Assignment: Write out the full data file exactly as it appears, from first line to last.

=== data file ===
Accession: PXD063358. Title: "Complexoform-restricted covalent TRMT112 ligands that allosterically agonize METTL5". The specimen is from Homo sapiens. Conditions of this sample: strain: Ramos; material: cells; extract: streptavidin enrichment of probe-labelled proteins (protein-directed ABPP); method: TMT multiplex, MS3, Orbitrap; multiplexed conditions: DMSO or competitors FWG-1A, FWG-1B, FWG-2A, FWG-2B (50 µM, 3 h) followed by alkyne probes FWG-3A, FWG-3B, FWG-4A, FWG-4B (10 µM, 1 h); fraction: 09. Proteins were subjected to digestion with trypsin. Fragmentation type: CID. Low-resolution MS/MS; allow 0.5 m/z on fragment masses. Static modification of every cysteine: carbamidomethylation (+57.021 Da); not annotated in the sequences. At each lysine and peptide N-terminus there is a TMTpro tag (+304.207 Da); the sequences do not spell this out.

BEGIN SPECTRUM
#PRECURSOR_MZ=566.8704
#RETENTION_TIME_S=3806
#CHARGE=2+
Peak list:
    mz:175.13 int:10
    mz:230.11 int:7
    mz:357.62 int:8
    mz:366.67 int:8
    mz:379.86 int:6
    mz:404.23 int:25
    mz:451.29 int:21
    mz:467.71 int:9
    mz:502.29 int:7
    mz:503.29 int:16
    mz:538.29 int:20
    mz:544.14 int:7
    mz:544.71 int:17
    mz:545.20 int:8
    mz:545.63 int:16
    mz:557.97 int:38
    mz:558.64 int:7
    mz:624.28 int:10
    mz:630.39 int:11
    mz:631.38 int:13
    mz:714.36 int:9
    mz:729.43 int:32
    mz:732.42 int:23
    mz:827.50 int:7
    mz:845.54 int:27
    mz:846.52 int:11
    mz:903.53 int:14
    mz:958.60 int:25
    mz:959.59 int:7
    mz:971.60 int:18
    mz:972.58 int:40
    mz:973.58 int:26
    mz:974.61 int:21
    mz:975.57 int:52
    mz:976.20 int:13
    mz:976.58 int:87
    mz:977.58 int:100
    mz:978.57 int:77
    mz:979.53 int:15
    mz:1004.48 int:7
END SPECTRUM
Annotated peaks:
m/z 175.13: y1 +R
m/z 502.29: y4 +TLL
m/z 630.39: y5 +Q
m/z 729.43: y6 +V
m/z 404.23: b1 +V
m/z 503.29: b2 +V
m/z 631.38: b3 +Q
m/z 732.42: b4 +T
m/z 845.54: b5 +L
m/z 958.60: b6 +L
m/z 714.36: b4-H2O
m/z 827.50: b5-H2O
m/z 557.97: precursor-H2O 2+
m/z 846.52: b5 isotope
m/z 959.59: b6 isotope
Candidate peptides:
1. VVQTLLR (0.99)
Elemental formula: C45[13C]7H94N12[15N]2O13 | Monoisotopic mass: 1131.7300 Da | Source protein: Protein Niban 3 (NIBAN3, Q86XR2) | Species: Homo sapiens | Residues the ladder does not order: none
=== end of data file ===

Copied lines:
Accession: PXD063358. Title: "Complexoform-restricted covalent TRMT112 ligands that allosterically agonize METTL5". The specimen is from Homo sapiens. Conditions of this sample: strain: Ramos; material: cells; extract: streptavidin enrichment of probe-labelled proteins (protein-directed ABPP); method: TMT multiplex, MS3, Orbitrap; multiplexed conditions: DMSO or competitors FWG-1A, FWG-1B, FWG-2A, FWG-2B (50 µM, 3 h) followed by alkyne probes FWG-3A, FWG-3B, FWG-4A, FWG-4B (10 µM, 1 h); fraction: 09. Proteins were subjected to digestion with trypsin. Fragmentation type: CID. Low-resolution MS/MS; allow 0.5 m/z on fragment masses. Static modification of every cysteine: carbamidomethylation (+57.021 Da); not annotated in the sequences. At each lysine and peptide N-terminus there is a TMTpro tag (+304.207 Da); the sequences do not spell this out.

BEGIN SPECTRUM
#PRECURSOR_MZ=566.8704
#RETENTION_TIME_S=3806
#CHARGE=2+
Peak list:
    mz:175.13 int:10
    mz:230.11 int:7
    mz:357.62 int:8
    mz:366.67 int:8
    mz:379.86 int:6
    mz:404.23 int:25
    mz:451.29 int:21
    mz:467.71 int:9
    mz:502.29 int:7
    mz:503.29 int:16
    mz:538.29 int:20
    mz:544.14 int:7
    mz:544.71 int:17
    mz:545.20 int:8
    mz:545.63 int:16
    mz:557.97 int:38
    mz:558.64 int:7
    mz:624.28 int:10
    mz:630.39 int:11
    mz:631.38 int:13
    mz:714.36 int:9
    mz:729.43 int:32
    mz:732.42 int:23
    mz:827.50 int:7
    mz:845.54 int:27
    mz:846.52 int:11
    mz:903.53 int:14
    mz:958.60 int:25
    mz:959.59 int:7
    mz:971.60 int:18
    mz:972.58 int:40
    mz:973.58 int:26
    mz:974.61 int:21
    mz:975.57 int:52
    mz:976.20 int:13
    mz:976.58 int:87
    mz:977.58 int:100
    mz:978.57 int:77
    mz:979.53 int:15
    mz:1004.48 int:7
END SPECTRUM
Annotated peaks:
m/z 175.13: y1 +R
m/z 502.29: y4 +TLL
m/z 630.39: y5 +Q
m/z 729.43: y6 +V
m/z 404.23: b1 +V
m/z 503.29: b2 +V
m/z 631.38: b3 +Q
m/z 732.42: b4 +T
m/z 845.54: b5 +L
m/z 958.60: b6 +L
m/z 714.36: b4-H2O
m/z 827.50: b5-H2O
m/z 557.97: precursor-H2O 2+
m/z 846.52: b5 isotope
m/z 959.59: b6 isotope
Candidate peptides:
1. VVQTLLR (0.99)
Elemental formula: C45[13C]7H94N12[15N]2O13 | Monoisotopic mass: 1131.7300 Da | Source protein: Protein Niban 3 (NIBAN3, Q86XR2) | Species: Homo sapiens | Residues the ladder does not order: none